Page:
Preferred stock exchange traded funds have helped income-oriented investors cash in on robust yields, but rising interest rates are beginning to dampen the investment's appeal.
The iShares S&P US Preferred Stock Index Fund (PFF) has gained 0.8% year-to-date, but the fund has declined 4.2% over the past month on concerns that the Fed will taper its bond-purchasing program. PFF has a 5.79% 12-month yield.
"The interest rate risk is a disadvantage in today's environment, given where rates are," James Holtzman, wealth manager at Legend Financial Advisors, said in a Fox Business article. "Rates have nowhere to go but up."
The market value of preferred stocks are affected by changes in interest rates. When rates rise, prices on the investments go down, but the effect is less noticeable on preferred stocks than fixed-income assets.
Many preferred shares are also callable - an issuer can call the preferred stock and pay the investor at a pre-defined redemption price. In a rising interest rate environment, preferred shareholders are essentially stuck at the original rates.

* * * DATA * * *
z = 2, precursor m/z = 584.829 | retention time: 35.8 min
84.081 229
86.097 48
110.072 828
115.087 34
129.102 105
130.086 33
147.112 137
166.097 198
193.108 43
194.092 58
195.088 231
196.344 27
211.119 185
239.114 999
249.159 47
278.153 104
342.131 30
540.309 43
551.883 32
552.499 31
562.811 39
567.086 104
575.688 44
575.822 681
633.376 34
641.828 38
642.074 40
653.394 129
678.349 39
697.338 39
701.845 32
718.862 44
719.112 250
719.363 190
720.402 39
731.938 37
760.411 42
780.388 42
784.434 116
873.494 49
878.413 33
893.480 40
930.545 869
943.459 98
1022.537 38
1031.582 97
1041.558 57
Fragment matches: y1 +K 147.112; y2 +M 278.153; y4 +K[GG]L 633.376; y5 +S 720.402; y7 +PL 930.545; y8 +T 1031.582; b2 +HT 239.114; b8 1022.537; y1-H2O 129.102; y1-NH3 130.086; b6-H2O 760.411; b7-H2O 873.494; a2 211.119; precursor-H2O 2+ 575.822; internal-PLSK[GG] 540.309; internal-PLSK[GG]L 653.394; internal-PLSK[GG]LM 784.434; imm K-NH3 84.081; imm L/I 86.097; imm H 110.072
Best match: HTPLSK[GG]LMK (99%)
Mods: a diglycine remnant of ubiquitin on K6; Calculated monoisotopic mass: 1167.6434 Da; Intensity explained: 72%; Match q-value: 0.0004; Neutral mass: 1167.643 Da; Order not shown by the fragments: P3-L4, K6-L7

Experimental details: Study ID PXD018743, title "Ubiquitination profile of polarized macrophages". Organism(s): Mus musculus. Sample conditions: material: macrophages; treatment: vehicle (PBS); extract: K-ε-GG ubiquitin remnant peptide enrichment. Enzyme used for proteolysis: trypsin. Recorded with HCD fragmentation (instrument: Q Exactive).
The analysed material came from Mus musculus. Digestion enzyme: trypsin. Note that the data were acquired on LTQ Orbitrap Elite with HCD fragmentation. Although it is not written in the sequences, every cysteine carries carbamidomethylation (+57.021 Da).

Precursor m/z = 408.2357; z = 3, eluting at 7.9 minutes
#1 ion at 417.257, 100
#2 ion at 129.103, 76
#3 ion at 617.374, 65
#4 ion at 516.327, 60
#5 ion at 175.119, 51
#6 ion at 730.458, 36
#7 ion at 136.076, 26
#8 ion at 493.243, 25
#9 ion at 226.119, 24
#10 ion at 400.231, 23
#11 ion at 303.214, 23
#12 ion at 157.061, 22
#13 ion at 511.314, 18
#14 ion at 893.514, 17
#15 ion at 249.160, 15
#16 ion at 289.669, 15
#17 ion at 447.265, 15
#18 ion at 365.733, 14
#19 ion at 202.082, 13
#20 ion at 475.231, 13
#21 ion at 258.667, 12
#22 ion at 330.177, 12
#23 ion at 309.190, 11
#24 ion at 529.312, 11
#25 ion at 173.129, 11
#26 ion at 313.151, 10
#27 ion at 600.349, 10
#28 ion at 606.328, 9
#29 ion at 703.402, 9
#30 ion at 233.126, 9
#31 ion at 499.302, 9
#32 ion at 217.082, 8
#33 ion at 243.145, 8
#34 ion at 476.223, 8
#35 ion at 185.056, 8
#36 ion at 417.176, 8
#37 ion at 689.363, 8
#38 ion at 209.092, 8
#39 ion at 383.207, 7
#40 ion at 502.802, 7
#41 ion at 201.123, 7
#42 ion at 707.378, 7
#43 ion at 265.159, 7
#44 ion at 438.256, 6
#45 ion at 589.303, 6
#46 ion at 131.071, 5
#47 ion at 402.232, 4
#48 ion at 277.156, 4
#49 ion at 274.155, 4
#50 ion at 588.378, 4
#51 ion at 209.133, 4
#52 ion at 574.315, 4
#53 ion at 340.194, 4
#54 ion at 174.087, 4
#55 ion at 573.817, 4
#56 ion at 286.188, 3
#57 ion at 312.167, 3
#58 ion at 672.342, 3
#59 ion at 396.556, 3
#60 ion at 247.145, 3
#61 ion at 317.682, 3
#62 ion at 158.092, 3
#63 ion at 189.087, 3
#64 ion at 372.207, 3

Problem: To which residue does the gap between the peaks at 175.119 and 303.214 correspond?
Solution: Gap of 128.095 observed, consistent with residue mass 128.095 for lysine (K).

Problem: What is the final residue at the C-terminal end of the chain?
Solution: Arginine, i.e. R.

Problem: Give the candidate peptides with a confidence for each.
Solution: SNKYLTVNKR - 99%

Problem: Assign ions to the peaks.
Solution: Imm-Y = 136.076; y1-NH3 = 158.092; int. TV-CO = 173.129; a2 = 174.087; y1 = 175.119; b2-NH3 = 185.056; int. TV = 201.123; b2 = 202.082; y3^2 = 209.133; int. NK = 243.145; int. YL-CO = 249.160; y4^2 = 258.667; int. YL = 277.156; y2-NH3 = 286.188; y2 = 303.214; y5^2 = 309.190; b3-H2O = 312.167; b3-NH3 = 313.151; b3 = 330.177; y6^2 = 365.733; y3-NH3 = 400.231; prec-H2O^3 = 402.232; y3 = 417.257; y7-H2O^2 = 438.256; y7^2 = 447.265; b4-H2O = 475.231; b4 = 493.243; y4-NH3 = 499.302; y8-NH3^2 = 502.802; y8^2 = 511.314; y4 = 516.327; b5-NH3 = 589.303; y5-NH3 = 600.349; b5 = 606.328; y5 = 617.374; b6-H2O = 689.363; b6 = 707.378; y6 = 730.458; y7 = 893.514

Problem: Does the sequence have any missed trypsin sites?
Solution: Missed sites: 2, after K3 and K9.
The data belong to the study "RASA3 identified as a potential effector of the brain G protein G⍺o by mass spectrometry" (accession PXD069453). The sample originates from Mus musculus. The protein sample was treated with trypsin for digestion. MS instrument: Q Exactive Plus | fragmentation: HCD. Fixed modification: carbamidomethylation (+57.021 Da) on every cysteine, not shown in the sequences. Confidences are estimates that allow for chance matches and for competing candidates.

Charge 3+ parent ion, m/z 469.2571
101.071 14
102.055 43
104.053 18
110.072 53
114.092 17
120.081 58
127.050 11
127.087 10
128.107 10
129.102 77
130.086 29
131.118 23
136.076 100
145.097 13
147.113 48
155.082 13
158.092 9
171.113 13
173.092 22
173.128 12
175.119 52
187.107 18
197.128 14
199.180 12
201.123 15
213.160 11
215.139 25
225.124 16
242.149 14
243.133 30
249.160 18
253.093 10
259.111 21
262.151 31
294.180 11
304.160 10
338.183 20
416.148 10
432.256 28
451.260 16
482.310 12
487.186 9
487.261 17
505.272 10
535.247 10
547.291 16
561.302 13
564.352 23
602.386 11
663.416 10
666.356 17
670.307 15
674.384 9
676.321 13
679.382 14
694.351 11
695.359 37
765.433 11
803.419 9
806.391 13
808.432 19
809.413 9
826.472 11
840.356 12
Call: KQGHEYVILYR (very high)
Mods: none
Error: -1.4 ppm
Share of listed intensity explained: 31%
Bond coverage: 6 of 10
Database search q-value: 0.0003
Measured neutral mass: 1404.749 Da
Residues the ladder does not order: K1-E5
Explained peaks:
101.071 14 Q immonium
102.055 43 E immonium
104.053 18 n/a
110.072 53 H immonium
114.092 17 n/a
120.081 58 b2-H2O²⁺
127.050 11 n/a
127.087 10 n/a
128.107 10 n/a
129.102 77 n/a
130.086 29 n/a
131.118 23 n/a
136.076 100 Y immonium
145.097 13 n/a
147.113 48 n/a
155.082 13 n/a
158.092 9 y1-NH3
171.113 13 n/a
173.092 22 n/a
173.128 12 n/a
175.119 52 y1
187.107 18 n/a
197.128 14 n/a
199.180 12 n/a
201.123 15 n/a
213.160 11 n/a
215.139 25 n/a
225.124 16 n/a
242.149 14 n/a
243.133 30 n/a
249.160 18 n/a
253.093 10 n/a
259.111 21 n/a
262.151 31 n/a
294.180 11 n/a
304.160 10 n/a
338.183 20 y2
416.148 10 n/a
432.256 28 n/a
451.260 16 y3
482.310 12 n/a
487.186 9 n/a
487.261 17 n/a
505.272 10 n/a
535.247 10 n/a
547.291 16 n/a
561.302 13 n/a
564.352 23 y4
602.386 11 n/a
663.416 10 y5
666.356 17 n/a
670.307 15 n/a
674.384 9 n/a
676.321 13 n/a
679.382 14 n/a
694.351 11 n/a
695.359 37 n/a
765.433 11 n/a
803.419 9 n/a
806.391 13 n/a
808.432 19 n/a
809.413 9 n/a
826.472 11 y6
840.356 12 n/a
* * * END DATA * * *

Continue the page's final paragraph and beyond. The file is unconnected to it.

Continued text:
Preferred stocks have seniority over common stocks for payments due in the event of bankruptcy. If a company goes under, bond investors get their share first, followed by preferred stock investors.
Investors who still want to keep their exposure to preferred may be better suited with a diversified ETF.
"Buying individual stocks requires a lot of research and time. It's best left to pros," according to Abby Woodham, an ETF analyst at Morningstar. "For investors who don't have the time and desire, ETFs are a good, cheap alternative. What's the likelihood you will beat the index if you do the research? Probably low."
iShares S&P US Preferred Stock Index Fund
Max Chen contributed to this article.